“None of the casualties shot by soldiers of Support Company was armed with a firearm or (with the probable exception of Gerald Donaghey) a bomb of any description. None was posing any threat of causing death or serious injury. In no case was any warning given before soldiers opened fire,” the report said.
The Guardian also points out
Lieutenant Colonel Derek Wilford did not comply with Brigadier MacLellan’s order to tackle rioters by sending one group of troops into William Street “but not to conduct a running battle down Rossville Street”. Instead, Wilford sent additional soldiers into Bogside. “The effect was that soldiers of Support Company did chase people down Rossville Street,” said Saville. “Some of those people had been rioting but many were peaceful marchers. There was thus no separation between peaceful marchers and those who had been rioting and no means whereby soldiers could identify and arrest only the latter.”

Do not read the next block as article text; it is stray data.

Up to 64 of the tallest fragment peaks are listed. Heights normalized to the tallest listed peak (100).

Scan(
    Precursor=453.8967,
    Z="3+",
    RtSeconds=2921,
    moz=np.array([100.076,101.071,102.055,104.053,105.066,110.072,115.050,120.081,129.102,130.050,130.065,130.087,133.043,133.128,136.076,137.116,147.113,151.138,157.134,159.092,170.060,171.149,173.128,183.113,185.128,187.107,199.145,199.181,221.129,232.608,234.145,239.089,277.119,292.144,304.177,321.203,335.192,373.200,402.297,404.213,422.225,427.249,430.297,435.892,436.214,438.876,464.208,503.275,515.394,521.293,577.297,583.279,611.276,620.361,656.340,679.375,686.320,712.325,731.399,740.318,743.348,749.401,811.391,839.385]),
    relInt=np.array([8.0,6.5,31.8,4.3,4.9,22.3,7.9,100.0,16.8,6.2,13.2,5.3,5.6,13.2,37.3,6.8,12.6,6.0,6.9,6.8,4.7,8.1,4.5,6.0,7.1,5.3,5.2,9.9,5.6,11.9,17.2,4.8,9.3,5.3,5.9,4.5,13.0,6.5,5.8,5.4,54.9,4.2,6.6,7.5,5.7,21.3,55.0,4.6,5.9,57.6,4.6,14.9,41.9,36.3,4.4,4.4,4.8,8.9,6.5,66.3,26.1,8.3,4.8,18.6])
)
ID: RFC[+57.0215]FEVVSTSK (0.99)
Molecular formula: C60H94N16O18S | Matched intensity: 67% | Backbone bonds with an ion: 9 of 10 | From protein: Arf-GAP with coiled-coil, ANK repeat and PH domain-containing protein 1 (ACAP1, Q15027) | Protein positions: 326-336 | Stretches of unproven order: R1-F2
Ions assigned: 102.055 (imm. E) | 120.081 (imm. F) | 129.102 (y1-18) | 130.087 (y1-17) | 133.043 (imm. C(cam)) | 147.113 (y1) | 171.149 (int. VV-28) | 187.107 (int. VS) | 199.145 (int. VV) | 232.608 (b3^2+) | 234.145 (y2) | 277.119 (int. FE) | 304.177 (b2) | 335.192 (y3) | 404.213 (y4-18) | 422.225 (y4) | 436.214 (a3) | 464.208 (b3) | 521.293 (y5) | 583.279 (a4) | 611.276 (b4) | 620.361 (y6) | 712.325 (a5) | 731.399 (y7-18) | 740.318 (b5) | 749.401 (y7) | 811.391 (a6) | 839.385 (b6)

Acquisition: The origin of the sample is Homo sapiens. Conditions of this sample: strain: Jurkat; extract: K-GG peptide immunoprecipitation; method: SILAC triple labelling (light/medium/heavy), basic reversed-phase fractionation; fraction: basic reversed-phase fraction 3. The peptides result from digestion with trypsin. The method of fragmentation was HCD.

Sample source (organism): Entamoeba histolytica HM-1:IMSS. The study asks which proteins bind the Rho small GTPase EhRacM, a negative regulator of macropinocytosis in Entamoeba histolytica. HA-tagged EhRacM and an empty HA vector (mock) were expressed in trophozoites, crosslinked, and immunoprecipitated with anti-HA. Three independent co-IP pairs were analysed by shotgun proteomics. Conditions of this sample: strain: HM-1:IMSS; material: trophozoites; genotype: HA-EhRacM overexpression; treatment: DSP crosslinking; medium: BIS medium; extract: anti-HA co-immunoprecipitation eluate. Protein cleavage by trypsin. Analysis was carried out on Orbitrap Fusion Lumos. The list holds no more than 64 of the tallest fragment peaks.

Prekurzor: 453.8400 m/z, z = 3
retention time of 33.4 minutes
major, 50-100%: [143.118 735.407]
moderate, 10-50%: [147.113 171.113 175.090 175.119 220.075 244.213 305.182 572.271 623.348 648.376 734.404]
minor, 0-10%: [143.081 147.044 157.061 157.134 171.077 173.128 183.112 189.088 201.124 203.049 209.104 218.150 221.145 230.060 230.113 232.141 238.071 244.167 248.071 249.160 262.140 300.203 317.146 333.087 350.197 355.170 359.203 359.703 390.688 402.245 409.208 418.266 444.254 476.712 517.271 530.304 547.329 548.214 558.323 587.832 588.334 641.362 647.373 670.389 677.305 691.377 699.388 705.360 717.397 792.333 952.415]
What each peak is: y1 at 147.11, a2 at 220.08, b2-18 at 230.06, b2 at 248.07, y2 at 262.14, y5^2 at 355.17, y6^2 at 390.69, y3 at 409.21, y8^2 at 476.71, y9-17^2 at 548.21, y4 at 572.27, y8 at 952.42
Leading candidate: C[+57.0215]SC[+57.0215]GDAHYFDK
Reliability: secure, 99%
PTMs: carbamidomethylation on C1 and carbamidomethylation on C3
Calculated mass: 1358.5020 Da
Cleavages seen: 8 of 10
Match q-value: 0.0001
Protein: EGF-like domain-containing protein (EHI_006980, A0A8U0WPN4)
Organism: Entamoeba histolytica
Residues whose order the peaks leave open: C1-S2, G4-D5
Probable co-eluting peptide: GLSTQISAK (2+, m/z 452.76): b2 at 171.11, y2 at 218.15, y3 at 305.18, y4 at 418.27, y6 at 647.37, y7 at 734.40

The report said that republican paramilitaries had been responsible for “some firing” but the scale had been exaggerated by British soldiers and “none of this firing provided any justification for the shooting of the civilian casualties”.
Saville rejected the contention that the state had authorised the troops to use “unwarranted lethal force” or sanctioned them “with reckless disregard as to whether such force was used”.